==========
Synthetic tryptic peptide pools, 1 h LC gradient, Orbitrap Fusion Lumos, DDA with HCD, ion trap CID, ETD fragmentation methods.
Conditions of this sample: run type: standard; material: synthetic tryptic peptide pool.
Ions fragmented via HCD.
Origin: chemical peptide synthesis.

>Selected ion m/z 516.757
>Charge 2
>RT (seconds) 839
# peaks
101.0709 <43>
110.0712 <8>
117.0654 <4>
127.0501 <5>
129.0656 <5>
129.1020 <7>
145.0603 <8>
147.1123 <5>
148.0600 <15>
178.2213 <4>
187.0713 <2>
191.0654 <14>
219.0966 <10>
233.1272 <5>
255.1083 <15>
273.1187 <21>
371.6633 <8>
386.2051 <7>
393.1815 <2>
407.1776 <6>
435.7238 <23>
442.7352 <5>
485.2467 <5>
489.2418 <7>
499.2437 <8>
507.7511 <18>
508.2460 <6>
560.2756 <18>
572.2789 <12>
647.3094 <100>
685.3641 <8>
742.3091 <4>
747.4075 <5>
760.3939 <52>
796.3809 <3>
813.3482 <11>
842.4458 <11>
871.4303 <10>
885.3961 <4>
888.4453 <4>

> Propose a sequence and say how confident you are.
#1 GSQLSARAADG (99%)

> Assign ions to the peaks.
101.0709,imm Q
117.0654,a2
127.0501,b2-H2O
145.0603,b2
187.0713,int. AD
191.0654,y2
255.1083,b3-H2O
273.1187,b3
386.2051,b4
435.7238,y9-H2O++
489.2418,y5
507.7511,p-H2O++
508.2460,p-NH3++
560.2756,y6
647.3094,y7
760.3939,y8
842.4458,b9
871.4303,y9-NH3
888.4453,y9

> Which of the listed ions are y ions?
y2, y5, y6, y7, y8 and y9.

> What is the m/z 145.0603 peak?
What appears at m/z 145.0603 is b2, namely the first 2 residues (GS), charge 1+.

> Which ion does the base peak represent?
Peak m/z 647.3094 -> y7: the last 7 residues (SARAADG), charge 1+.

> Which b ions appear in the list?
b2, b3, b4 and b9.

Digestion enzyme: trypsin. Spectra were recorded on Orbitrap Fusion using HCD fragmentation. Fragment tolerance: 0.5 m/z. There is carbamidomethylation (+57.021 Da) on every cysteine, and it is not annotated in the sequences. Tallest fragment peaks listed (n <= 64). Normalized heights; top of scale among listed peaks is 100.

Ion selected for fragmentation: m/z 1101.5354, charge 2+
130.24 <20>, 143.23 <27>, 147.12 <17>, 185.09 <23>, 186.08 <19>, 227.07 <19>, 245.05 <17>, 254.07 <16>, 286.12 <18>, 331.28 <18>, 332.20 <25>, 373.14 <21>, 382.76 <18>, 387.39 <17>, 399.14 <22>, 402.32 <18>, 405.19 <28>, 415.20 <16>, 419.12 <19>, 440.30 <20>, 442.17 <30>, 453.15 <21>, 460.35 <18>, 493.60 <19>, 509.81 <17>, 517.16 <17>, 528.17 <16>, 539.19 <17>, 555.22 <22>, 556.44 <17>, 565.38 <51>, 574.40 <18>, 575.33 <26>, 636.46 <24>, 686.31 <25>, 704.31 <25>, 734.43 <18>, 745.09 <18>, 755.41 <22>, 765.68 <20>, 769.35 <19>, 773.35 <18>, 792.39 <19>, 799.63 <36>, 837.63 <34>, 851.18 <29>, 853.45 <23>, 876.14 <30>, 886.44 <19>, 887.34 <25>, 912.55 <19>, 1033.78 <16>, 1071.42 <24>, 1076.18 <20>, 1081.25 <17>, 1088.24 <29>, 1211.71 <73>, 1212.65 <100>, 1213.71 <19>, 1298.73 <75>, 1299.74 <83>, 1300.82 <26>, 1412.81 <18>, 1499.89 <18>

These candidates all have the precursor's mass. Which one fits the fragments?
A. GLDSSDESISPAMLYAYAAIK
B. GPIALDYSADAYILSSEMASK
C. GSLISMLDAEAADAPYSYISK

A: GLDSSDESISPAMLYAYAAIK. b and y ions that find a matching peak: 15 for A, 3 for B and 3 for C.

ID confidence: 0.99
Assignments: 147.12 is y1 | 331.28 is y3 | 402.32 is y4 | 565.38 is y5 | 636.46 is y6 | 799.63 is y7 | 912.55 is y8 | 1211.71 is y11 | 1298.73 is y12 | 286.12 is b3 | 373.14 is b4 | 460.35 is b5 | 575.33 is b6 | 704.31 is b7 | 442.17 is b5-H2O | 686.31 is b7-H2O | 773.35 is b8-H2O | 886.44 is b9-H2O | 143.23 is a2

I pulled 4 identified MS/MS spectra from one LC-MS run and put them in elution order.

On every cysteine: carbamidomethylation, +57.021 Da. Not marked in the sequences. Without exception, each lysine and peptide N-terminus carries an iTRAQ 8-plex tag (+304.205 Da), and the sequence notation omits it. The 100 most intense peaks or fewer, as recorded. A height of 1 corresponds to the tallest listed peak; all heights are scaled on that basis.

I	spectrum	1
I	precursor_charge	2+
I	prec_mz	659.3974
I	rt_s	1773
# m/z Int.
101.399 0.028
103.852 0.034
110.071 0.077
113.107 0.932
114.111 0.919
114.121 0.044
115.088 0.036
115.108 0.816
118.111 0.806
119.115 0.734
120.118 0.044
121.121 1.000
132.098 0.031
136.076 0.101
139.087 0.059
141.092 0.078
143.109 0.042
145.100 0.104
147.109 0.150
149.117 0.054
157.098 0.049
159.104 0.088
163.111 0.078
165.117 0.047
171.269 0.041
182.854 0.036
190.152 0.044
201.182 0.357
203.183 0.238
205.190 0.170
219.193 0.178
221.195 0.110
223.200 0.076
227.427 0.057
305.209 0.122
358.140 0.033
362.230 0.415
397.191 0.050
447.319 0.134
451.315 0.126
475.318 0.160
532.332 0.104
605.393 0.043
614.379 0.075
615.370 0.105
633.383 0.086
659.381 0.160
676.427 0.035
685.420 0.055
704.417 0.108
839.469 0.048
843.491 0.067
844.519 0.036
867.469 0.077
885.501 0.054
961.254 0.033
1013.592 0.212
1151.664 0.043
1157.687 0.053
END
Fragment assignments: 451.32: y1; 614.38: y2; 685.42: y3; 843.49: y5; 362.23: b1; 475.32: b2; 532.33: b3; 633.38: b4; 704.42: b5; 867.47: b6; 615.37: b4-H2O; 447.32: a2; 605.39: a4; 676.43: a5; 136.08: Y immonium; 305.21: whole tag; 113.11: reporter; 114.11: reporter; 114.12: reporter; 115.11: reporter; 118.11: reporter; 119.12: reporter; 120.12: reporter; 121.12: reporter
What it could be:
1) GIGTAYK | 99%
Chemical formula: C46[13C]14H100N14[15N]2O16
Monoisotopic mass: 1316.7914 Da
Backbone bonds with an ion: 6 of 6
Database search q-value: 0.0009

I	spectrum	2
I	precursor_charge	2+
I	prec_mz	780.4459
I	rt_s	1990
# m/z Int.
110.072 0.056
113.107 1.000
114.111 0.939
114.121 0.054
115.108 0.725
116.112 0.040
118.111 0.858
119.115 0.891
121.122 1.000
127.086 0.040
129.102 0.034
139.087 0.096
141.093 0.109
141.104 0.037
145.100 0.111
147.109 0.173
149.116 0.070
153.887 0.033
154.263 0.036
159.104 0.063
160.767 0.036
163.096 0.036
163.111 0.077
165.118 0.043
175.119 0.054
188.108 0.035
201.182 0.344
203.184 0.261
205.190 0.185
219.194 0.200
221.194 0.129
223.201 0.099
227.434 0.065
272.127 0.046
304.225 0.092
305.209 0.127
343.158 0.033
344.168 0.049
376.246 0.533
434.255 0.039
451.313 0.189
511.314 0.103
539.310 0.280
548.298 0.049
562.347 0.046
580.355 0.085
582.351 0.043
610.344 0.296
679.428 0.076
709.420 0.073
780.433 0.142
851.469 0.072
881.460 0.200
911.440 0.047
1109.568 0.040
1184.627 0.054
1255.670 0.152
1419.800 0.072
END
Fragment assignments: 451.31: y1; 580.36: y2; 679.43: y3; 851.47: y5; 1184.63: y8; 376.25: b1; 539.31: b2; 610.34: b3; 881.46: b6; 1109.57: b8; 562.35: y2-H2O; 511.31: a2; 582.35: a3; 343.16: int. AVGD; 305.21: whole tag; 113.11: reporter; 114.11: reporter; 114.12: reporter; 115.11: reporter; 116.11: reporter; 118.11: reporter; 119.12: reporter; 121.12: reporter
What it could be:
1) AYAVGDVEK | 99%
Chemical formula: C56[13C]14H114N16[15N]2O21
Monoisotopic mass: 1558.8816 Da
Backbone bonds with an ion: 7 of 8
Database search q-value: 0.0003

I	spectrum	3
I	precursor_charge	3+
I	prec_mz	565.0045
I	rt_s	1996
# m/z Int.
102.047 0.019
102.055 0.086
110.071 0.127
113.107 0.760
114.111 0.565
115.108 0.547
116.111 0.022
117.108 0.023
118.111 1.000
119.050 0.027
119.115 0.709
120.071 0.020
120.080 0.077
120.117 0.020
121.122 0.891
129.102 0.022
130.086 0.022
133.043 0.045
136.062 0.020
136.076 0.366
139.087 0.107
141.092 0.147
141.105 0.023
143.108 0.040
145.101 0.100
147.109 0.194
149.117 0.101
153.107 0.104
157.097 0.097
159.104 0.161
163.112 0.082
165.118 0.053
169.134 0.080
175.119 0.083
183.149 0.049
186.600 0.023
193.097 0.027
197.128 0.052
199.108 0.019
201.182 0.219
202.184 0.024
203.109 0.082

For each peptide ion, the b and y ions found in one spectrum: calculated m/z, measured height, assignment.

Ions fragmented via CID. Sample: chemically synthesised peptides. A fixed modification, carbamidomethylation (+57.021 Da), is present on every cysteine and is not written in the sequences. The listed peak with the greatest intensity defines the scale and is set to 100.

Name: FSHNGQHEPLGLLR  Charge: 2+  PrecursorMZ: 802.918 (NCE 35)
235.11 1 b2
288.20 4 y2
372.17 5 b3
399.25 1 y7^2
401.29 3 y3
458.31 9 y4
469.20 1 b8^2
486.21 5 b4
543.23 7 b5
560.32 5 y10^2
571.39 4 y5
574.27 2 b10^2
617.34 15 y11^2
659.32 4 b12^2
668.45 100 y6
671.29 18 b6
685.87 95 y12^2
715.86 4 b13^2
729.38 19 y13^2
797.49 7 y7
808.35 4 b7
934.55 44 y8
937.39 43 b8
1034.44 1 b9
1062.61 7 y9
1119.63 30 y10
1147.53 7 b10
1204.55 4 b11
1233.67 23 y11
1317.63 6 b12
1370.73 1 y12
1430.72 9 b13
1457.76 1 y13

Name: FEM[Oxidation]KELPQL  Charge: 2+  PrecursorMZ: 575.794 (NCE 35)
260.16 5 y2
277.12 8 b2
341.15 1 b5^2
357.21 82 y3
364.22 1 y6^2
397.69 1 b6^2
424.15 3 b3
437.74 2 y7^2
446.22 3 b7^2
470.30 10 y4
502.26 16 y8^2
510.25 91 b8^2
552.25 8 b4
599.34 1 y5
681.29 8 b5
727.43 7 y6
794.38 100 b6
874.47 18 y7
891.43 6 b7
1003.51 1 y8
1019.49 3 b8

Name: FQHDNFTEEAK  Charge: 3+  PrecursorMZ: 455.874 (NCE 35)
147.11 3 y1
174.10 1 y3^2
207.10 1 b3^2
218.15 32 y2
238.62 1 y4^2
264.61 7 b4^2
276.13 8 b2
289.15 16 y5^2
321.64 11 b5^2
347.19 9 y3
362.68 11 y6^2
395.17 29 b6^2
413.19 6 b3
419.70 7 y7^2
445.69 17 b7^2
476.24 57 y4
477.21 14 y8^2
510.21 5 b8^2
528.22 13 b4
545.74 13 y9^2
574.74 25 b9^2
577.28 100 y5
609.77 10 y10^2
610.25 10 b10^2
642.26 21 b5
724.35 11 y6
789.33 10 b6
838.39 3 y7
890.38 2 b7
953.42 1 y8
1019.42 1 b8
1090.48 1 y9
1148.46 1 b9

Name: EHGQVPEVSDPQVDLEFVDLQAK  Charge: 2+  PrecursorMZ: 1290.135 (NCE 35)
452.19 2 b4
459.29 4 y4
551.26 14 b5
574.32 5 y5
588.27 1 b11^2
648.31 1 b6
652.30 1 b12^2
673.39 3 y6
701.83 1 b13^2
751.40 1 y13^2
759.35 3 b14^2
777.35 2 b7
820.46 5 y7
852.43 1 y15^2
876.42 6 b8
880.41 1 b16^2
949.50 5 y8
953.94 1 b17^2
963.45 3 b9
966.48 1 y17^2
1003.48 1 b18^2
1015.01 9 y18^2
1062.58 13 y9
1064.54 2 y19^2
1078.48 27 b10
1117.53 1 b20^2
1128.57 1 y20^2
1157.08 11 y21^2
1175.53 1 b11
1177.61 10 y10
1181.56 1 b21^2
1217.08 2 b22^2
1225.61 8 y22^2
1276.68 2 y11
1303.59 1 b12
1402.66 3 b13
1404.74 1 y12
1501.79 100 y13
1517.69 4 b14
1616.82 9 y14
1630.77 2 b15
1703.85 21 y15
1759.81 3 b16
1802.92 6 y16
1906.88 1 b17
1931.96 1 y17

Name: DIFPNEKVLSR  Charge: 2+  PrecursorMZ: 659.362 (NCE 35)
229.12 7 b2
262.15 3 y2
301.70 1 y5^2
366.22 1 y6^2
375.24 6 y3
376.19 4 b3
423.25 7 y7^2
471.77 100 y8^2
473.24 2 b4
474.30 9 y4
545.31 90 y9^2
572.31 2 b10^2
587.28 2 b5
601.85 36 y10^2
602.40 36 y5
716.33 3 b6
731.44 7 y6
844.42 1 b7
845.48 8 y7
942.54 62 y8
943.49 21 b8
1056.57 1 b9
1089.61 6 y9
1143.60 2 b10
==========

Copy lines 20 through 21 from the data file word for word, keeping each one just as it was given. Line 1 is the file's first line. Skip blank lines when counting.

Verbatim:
191.0654 <14>
219.0966 <10>